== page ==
Psychological communication: Theories, roles and skills for counsellors by van der Molen, Lang, Trower, & Look (second edition) – Chapter 6 summary

Listening skills are used to give the client an opportunity and encouragement to tell their story. Non-selective listening skills refer to skills that exert little influence and are intended to encourage and stimulate the client. The are several non-selective listening skills:

  • Non-verbal behaviour
    This includes the following skills:
    • Facial expression
      This should be tailored to the individual (e.g. occasional smiling; frowning)
    • Eye contact
      The clinician should look at, or in the direction of the client most of the times but should not stare or avoid eye contact.
    • Body language
      This communicates the tenseness of the situation.
    • Encouraging gestures
      This includes nodding and using supportive hand gestures.
  • Verbal following silences
    This includes the following skills:

    • Verbal following
      This includes ensuring that one’s comments line up as closely as possible with what the client says and does not introduce new topics (e.g. minimal encouragement). It gives the client the opportunity to explore and elaborate on their own line of thought.
    • Use of silences
      This gives the client the opportunity to consider what they have just said.

Selective skills refer to skills that are used to select a certain aspect of the client’s story which is deemed important. This can be done by going into the content, feeling of giving extra attention to a certain subject. There are several selective listening skills:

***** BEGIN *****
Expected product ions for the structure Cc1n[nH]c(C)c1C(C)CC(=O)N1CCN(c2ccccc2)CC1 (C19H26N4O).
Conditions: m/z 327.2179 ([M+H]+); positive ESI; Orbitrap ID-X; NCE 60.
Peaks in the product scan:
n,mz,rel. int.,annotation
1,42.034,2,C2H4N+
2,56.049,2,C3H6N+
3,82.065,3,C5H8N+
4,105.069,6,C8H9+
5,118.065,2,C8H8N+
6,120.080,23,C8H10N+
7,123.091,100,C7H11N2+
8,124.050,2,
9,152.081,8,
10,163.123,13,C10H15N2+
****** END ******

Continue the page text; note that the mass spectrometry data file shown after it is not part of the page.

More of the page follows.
• Open questions
    This gives the client a lot of freedom in their answers.
  • Closed questions
    This does not give the client a lot of freedom and often stem from the clinician’s frame of reference. It has three disadvantages:

    • It restricts the client in their range of possible responses.
    • The questions are often suggestive.
    • It may steer the conversation to a question-answer format.
  • Why-questions
    This is a form of open question that can give the idea of the need to justify oneself.
  • Paraphrasing
    This refers to briefly reproducing in one’s own words the gist of what the client said and refers to the informational content of the client. It should be done in a tentative voice and reflect genuine interest, acceptance and understanding. It has three goals:

    • It shows the clinician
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Summaries & Study Note of JesperN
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“Clinical Skills: Developmental Psychology – Course summary (UNIVERSITY OF AMSTERDAM)"

This bundle contains everything you need to know for the course "Clinical Skills: Developmental Psychology" given at the University of Amsterdam. It contains all the lectures and the following chapters of the books:

Clinical assessment